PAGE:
Credit checks are your ticket to everything from a new credit card account to a loan for furniture, a car or even a new house. The Federal Reserve Bank of San Francisco's website explains that the credit bureaus gather your financial data and compile reports for lenders. They cover your credit-related activities for several years to give a long-term picture of your credit worthiness.
Lenders check your credit by reviewing your credit reports from the Experian, TransUnion and Equifax credit bureaus. Their review goes back as far as the dates of the information on those reports. Reporting time frames vary, depending on the specific type of information. The Federal Trade Commission (FTC) explains that a bankruptcy stays in your records for 10 years, while most other negative information, like late payments, car repossessions and foreclosed homes, remain for seven years. Closed accounts that were in good standing show up for 10 years, according to the Experian website.
Credit scores are calculated based on your credit bureau files, so they consider information going back seven to 10 years. FICO, the largest scoring company, explains on its website that it considers things like promptness of payments, current and previous account balances and credit limits, length of time you have used credit and how long you have had particular loans and credit cards. Your score continually changes, according to the MyFICO site, so it goes up when old delinquencies or other negative data gets erased.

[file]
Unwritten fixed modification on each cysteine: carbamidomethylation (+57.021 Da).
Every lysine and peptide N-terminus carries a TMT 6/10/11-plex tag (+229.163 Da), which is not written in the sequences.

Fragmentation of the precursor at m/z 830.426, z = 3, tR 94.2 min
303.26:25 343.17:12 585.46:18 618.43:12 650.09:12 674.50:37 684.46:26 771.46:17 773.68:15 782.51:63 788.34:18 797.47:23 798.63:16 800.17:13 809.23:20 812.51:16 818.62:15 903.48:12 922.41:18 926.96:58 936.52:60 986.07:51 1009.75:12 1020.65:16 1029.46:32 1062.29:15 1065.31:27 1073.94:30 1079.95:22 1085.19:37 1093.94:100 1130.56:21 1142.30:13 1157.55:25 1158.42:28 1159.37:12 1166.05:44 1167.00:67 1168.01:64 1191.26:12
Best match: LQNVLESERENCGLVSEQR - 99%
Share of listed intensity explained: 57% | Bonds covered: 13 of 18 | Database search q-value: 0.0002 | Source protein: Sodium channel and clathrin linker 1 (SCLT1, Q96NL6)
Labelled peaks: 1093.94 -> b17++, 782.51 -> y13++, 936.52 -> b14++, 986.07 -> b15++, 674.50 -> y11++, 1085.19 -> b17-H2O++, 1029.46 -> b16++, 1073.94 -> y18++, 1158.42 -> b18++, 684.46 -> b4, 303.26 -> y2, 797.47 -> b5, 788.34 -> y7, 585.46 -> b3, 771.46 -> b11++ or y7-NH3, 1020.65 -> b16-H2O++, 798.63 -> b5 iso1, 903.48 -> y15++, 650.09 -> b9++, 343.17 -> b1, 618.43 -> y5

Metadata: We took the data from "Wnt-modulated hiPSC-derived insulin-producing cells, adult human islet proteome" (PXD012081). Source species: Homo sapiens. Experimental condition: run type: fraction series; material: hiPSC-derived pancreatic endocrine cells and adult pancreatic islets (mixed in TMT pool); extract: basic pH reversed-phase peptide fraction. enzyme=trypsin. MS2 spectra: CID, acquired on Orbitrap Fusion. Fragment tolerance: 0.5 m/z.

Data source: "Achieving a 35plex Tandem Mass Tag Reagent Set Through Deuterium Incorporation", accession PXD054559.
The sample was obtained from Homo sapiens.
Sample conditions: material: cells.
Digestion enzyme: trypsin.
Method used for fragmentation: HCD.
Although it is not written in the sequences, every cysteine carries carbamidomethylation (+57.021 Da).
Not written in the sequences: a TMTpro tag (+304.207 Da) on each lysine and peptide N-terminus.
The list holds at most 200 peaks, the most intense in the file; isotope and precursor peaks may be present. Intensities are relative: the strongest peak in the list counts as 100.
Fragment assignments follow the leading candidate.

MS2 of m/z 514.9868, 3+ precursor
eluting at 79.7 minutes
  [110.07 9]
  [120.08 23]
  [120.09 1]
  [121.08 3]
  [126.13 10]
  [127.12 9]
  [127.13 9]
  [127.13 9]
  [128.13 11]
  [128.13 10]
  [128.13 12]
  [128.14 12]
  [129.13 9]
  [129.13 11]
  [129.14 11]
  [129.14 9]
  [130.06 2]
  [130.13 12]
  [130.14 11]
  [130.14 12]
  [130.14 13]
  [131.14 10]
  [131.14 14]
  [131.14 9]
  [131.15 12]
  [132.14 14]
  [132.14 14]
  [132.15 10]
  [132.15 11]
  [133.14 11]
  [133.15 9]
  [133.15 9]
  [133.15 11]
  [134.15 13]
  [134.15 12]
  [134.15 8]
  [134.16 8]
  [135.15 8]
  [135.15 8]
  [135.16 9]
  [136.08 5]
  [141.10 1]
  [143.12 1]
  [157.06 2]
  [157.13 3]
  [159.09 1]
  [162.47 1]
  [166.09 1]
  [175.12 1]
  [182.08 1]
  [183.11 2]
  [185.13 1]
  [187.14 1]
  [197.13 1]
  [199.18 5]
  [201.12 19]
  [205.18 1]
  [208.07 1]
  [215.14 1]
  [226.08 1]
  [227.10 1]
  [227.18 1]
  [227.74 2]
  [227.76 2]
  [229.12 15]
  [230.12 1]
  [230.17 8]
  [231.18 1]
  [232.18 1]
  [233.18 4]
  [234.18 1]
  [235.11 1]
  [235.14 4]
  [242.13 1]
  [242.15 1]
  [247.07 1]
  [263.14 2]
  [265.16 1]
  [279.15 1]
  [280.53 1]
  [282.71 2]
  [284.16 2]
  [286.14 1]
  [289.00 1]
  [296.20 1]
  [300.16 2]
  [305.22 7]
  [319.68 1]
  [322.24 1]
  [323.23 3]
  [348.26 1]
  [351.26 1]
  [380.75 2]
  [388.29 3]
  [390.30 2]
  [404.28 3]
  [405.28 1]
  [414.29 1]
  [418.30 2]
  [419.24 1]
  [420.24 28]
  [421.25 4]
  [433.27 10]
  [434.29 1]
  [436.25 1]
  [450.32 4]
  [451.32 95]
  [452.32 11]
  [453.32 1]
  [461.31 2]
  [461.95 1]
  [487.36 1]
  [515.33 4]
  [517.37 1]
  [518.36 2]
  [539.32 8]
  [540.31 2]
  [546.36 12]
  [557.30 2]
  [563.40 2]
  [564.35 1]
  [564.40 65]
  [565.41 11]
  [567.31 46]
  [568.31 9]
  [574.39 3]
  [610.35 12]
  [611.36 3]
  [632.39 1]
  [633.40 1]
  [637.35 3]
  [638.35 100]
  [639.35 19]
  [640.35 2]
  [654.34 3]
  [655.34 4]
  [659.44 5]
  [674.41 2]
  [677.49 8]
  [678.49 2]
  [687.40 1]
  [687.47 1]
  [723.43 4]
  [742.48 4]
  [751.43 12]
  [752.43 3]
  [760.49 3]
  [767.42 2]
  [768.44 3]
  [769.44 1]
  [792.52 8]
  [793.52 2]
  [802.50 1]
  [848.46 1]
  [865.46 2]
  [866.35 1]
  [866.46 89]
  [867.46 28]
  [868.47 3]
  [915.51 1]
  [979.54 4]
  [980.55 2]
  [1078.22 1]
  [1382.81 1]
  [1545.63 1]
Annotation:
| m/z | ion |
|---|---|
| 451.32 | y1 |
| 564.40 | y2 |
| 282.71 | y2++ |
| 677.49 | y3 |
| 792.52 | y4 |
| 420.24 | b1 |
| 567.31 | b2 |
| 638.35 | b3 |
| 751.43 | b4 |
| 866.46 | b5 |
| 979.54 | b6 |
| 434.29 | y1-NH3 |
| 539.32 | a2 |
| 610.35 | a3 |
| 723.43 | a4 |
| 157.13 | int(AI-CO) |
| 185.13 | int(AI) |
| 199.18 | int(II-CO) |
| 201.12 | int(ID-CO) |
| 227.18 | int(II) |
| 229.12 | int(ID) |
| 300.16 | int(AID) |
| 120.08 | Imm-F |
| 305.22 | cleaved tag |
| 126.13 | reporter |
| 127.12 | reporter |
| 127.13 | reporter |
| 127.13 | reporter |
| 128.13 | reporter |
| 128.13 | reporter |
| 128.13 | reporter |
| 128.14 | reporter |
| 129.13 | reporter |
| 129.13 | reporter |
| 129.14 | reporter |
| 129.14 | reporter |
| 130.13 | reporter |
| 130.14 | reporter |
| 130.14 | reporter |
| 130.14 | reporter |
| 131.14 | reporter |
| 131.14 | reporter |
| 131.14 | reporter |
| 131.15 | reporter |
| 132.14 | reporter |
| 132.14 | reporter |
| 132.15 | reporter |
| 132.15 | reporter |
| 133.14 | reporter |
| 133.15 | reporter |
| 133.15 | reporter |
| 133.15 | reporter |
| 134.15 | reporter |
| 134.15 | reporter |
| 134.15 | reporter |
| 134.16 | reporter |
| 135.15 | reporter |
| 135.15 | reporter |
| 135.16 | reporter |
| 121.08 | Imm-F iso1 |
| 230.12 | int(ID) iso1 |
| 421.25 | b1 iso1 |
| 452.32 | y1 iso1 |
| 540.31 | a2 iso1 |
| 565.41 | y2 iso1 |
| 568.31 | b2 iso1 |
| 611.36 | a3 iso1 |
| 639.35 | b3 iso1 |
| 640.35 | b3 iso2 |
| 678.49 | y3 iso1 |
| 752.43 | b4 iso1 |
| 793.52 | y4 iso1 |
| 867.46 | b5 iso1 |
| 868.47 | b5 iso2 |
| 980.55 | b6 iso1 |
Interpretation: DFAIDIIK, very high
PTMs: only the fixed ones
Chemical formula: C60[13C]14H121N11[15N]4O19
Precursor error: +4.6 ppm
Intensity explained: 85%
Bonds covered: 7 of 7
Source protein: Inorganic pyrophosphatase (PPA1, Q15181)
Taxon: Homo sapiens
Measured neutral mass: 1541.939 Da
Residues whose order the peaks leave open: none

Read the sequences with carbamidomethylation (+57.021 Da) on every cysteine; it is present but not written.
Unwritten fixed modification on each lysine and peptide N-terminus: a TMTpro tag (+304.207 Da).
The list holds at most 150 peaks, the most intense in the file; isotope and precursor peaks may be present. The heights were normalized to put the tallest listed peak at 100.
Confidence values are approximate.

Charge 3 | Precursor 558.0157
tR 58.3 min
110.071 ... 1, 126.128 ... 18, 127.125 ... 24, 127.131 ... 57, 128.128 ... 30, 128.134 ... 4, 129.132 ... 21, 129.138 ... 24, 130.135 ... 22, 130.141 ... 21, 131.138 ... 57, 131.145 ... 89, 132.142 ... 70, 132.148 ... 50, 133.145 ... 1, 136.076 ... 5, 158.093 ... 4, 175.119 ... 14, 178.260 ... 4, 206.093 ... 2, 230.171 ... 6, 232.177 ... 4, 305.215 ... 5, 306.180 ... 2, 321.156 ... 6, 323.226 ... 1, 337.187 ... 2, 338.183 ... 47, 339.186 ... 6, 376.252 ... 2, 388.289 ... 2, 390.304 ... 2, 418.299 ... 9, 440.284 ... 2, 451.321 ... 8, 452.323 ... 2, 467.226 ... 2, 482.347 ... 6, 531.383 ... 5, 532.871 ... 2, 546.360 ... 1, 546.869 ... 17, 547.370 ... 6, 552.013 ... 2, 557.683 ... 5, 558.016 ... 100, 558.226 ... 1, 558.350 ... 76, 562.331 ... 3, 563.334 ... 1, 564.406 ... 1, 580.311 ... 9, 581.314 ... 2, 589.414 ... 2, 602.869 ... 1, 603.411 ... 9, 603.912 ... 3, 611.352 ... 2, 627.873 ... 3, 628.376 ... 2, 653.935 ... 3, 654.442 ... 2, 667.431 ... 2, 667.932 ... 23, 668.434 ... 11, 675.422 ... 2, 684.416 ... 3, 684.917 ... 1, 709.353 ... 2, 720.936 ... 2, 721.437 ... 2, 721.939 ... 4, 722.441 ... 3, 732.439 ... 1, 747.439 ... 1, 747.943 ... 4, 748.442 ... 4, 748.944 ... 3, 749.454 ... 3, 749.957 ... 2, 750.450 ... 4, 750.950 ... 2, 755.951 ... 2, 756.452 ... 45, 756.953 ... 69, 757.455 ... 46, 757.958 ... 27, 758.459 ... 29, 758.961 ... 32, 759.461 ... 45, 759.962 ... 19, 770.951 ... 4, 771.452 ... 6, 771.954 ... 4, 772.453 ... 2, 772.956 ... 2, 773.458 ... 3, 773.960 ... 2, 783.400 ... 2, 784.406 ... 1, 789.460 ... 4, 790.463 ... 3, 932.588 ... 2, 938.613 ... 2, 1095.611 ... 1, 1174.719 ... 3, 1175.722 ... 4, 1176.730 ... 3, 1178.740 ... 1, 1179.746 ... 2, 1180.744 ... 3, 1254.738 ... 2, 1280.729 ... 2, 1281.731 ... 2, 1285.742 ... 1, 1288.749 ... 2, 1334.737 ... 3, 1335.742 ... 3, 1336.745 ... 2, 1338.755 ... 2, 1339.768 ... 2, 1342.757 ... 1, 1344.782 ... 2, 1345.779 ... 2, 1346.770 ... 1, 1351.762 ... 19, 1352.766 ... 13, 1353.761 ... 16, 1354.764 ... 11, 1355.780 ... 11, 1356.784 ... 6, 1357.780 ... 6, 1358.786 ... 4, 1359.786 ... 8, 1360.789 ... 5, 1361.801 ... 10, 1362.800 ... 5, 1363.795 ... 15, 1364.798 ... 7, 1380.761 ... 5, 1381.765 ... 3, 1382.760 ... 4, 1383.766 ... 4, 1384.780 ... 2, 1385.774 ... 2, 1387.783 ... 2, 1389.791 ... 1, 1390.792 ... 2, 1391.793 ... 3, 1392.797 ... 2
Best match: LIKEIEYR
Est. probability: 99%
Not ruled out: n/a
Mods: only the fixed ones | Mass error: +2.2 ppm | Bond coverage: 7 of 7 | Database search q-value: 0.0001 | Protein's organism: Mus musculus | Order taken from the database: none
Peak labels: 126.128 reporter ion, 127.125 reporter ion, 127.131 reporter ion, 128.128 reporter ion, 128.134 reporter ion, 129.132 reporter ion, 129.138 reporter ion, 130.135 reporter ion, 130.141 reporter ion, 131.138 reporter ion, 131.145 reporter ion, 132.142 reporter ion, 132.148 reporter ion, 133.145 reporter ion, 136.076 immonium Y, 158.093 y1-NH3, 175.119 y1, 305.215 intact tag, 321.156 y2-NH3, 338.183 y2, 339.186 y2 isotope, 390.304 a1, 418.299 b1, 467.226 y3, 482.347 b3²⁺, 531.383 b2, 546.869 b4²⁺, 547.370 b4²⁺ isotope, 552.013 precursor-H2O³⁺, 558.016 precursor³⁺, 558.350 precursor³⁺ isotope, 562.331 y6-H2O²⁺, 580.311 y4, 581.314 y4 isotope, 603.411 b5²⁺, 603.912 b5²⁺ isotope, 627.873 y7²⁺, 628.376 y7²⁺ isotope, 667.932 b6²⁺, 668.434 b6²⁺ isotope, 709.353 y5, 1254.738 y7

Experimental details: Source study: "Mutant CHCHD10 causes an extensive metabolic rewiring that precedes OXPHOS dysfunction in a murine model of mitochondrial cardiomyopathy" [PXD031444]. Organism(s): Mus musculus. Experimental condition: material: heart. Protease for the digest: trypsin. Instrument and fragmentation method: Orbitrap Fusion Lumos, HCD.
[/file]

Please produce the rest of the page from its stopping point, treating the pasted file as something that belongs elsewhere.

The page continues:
Everything in your credit reports is visible to lenders who view them while processing your applications, but they do not weigh everything equally. Lita Epstein explains that they look most closely at your recent activity, focusing on the past three to five years. You have a good chance of getting approved for a credit card or loan if you have built up several years of on-time payments, even if you have collection agency accounts or even a bankruptcy in your past.
Negative credit report items do not always get erased when the reporting period ends. You are allowed to get free credit report copies to check their status. The FTC explains that you must get the reports from the official website, annualcreditreport.com. Search for old items, and file a dispute with Experian, TransUnion and Equifax is you find any outdated data. The bureaus let you do this electronically on their websites, and the law gives them 30 days to handle your complaint. Then they are required by the Fair Credit Reporting Act to send you corrected credit report copies so you can be certain the old items are gone.